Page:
By GARY D. ROBERTSON
Associated Press Writer
Posted: Tuesday, Jul. 28, 2009
RALEIGH, N.C. Democratic leaders at the General Assembly still weren’t on the same page on taxes Monday night as lawmakers tried to regroup after Gov. Beverly Perdue balked on their revenue deal.
House Democrats want to get back to the bargaining table on taxes with Senate Democrats as soon as possible by modifying a $982 million tax package hammered out with the Senate last week, rather than start from scratch.
Perdue rattled fellow Democrats when she announced last Thursday she wouldn’t accept the plan because it contained a 2 percent income tax surcharge paid on all wage earners with tax bills, not just the wealthiest.
House Speaker Joe Hackney, D-Orange, said his chamber’s preferred option is “try to see if we can resurrect that (plan) in some way.”
Working out a tax plan nearly all Democrats and Perdue can support is a key element in passing a permanent two-year state government budget that’s already four weeks late.
“We’re going to present the Senate with a new proposal and try to be flexible and try to figure out something so we can get this thing finished up,” Hackney told reporters.
But Senate leaders seemed content with going their own way – for now – by seeking to revive their own plan to overhaul the tax system that would expand dramatically the number of services subject to the sales tax, while reducing tax rates overall.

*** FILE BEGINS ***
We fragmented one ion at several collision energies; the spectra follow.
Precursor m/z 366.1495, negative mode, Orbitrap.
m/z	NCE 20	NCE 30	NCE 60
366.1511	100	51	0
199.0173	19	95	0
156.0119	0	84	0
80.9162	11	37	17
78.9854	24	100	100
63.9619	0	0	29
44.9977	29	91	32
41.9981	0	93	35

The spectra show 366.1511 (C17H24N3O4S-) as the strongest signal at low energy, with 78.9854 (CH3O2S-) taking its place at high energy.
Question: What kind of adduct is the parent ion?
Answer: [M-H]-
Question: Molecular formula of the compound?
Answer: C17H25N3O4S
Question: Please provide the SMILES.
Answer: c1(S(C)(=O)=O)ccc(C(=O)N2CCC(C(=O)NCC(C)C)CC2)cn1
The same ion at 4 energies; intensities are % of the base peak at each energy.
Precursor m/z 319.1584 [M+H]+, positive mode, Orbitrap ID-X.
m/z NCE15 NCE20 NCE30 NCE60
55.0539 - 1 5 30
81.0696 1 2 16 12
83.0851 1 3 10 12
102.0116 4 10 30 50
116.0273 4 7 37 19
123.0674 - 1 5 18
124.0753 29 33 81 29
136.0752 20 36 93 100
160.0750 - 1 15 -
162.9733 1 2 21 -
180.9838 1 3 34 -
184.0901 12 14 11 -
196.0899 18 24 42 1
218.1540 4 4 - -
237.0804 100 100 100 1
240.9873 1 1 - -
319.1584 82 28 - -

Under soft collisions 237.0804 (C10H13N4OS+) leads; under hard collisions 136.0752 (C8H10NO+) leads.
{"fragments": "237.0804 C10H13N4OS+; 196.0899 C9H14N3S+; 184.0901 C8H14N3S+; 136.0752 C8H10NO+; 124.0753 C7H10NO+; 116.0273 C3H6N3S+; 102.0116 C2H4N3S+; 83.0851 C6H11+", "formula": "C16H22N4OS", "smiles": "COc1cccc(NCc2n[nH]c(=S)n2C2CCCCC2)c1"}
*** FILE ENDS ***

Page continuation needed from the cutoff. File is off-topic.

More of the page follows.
A bipartisan coalition of business and former government leaders have pushed the idea for years as a way to tap into a tax base that has shifted from manufacturing to services.
The Senate Finance Committee will meet Tuesday to talk about “why we really need to fix the tax system rather than raise just a lot of taxes,” said Sen. Dan Clodfelter, D-Mecklenburg, one of the architects of the overhaul plan.
Hackney said it’s too late in the legislative session to work on such a dramatic change to the tax system, but Clodfelter said it was the House that had delayed discussions.
“We’ve been waiting for the House folks to sort of pick up the challenge with us,” he said. “If it’s late, it’s because we’ve been waiting on them.”
The $982 million package agreed to by legislative Democrats, who have the majority in both chambers, also contained a one-cent increase in the sales tax and higher taxes for cigarettes and alcohol.